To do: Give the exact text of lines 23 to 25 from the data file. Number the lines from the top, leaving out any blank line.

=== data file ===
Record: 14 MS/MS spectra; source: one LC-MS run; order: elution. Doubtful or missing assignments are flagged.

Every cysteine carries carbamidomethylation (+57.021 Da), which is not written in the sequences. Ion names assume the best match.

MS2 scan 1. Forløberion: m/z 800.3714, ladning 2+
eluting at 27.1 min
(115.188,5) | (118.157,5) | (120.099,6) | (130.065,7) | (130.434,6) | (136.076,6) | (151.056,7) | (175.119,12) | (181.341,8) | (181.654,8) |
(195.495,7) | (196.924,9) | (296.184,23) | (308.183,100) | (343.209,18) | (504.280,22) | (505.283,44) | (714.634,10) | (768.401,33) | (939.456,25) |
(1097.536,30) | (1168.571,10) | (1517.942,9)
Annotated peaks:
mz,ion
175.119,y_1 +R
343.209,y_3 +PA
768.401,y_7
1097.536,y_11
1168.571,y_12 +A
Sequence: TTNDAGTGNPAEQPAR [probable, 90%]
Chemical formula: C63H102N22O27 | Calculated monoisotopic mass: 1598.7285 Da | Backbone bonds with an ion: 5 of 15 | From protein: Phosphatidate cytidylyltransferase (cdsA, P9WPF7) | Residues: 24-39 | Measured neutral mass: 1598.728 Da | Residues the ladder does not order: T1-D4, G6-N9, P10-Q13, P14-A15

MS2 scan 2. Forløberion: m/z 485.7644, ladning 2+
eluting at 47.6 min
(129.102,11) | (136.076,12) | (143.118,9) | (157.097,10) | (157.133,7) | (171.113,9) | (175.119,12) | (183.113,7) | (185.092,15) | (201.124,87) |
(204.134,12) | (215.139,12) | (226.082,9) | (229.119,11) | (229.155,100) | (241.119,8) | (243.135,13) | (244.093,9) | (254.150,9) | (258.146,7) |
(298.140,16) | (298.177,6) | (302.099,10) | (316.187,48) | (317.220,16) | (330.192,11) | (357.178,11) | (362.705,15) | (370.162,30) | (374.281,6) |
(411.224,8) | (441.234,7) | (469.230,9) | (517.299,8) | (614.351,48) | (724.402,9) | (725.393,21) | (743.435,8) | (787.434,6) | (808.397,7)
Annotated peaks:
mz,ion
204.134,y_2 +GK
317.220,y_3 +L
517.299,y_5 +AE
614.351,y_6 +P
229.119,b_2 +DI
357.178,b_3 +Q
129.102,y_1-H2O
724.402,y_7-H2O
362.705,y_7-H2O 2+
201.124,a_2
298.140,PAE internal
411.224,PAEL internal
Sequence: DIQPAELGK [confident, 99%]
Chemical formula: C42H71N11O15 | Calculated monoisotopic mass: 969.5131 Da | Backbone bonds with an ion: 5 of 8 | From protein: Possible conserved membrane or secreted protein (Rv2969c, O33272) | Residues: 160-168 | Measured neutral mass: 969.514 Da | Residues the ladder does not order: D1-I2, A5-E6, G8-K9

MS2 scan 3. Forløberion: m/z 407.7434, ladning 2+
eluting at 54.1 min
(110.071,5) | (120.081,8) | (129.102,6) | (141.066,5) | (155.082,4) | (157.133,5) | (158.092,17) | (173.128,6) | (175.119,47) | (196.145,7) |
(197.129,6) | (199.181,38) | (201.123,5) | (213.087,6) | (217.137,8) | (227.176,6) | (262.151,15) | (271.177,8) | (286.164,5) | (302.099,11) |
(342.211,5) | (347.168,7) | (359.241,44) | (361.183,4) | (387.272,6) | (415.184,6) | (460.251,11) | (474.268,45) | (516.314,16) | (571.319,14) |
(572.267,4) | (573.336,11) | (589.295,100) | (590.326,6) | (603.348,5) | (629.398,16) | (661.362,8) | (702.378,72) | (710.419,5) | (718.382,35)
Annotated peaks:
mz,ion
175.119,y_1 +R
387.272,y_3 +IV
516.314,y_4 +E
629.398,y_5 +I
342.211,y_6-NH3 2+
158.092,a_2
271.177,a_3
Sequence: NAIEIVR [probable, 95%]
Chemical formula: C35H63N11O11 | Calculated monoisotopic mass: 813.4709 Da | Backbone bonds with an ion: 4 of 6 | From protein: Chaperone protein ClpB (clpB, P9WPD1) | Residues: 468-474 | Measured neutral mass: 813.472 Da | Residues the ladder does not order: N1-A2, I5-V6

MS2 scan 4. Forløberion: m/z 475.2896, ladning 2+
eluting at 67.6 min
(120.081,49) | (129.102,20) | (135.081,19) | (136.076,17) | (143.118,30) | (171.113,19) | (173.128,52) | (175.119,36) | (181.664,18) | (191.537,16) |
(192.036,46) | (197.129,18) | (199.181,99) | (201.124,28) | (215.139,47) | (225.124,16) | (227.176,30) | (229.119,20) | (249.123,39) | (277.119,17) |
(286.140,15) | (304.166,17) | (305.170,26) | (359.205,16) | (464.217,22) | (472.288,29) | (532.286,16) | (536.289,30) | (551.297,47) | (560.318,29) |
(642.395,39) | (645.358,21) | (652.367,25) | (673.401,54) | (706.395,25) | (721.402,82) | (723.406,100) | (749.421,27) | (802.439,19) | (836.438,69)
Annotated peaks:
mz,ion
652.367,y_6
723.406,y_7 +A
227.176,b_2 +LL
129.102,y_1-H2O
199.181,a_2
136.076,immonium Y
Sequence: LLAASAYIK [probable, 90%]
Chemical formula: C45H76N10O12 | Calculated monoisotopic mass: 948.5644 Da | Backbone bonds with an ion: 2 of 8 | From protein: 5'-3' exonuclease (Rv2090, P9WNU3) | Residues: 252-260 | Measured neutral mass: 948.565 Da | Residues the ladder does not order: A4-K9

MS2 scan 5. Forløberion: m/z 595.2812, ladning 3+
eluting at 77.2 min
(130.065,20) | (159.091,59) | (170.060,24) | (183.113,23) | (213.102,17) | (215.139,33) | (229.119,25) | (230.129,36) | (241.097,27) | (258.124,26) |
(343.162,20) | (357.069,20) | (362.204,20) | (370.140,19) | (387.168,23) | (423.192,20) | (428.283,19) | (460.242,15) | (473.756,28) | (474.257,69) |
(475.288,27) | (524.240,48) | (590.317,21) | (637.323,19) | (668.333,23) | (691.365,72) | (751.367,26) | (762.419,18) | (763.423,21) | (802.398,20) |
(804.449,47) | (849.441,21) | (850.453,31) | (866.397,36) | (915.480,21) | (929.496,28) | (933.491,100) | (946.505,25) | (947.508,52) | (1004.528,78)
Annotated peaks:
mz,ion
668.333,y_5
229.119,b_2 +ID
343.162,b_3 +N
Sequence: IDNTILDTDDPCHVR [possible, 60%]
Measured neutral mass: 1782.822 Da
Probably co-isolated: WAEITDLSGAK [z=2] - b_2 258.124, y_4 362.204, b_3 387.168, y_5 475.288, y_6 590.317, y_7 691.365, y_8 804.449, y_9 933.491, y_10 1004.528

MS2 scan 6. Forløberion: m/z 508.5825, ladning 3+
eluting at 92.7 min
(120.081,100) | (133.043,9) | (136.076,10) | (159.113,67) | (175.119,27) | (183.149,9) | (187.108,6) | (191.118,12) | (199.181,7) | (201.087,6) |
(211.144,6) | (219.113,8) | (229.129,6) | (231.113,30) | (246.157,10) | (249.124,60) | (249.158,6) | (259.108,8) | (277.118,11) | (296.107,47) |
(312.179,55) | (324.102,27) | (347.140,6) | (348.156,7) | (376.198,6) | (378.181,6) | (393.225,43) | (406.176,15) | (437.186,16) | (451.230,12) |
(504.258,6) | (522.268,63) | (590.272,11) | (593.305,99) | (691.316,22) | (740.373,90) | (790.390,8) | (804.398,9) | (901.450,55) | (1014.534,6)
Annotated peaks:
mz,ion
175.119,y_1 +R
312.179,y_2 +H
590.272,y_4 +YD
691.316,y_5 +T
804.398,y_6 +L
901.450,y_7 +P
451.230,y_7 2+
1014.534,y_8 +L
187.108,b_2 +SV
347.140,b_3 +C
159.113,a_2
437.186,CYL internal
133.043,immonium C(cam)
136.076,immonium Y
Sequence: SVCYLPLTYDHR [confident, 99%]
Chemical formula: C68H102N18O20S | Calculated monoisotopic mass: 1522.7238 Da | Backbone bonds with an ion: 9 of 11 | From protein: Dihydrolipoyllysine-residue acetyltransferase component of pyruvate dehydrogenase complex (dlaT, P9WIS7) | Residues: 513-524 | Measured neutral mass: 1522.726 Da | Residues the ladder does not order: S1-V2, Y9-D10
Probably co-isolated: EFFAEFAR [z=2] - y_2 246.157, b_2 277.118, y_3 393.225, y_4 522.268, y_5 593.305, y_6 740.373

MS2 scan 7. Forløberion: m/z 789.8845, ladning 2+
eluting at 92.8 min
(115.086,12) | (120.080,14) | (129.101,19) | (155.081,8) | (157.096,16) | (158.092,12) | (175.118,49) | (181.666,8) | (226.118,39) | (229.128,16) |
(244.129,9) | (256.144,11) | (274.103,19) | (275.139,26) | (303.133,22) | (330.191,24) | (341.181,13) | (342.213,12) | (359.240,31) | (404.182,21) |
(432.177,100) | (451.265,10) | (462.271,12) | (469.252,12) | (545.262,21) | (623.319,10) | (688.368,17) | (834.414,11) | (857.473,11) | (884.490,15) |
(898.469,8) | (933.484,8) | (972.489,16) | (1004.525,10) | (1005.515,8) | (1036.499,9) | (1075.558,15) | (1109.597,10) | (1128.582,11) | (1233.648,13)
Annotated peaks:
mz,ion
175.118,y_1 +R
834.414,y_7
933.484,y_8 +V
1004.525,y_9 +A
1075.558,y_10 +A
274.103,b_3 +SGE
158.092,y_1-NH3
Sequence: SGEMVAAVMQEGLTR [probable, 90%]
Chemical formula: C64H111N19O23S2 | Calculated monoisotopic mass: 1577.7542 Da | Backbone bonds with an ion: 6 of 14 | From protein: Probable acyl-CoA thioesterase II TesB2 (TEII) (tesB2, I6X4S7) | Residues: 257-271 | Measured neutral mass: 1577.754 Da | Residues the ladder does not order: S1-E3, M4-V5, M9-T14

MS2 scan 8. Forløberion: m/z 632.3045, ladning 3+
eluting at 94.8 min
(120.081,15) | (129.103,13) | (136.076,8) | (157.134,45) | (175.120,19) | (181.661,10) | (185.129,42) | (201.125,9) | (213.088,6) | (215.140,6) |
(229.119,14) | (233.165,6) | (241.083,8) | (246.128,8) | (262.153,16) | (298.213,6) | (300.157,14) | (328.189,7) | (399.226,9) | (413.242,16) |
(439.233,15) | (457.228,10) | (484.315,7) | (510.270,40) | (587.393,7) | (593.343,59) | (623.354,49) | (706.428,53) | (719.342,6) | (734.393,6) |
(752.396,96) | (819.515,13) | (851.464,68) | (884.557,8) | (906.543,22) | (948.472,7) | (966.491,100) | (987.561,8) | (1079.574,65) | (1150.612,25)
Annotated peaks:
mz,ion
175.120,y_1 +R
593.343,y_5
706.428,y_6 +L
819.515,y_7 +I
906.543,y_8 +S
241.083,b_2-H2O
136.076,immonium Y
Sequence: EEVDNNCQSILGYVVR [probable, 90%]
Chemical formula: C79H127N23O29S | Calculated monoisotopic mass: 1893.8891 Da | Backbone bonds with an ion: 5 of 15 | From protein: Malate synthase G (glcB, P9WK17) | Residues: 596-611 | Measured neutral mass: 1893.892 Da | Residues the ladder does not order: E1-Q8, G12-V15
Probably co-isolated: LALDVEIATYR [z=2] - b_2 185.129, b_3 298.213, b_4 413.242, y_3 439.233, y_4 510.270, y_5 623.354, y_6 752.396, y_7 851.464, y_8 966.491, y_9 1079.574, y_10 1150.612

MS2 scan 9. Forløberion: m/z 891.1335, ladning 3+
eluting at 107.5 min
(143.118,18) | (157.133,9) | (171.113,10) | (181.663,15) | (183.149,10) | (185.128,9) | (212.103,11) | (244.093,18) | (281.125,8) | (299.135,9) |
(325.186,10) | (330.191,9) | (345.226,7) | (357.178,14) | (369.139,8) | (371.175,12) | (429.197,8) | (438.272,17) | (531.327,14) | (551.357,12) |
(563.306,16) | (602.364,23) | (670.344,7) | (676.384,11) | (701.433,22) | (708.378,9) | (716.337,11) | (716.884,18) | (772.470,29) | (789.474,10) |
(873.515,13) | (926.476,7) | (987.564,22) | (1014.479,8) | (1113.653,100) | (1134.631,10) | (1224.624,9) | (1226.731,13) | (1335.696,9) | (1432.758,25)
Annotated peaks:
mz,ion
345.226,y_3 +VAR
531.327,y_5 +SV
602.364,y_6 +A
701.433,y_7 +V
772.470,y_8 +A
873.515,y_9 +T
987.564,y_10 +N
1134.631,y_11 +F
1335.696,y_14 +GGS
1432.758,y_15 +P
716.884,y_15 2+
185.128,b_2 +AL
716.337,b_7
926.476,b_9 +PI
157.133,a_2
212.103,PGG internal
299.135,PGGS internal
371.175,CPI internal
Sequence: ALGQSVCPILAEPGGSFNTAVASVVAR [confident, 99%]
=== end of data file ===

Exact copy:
Annotated peaks:
mz,ion
204.134,y_2 +GK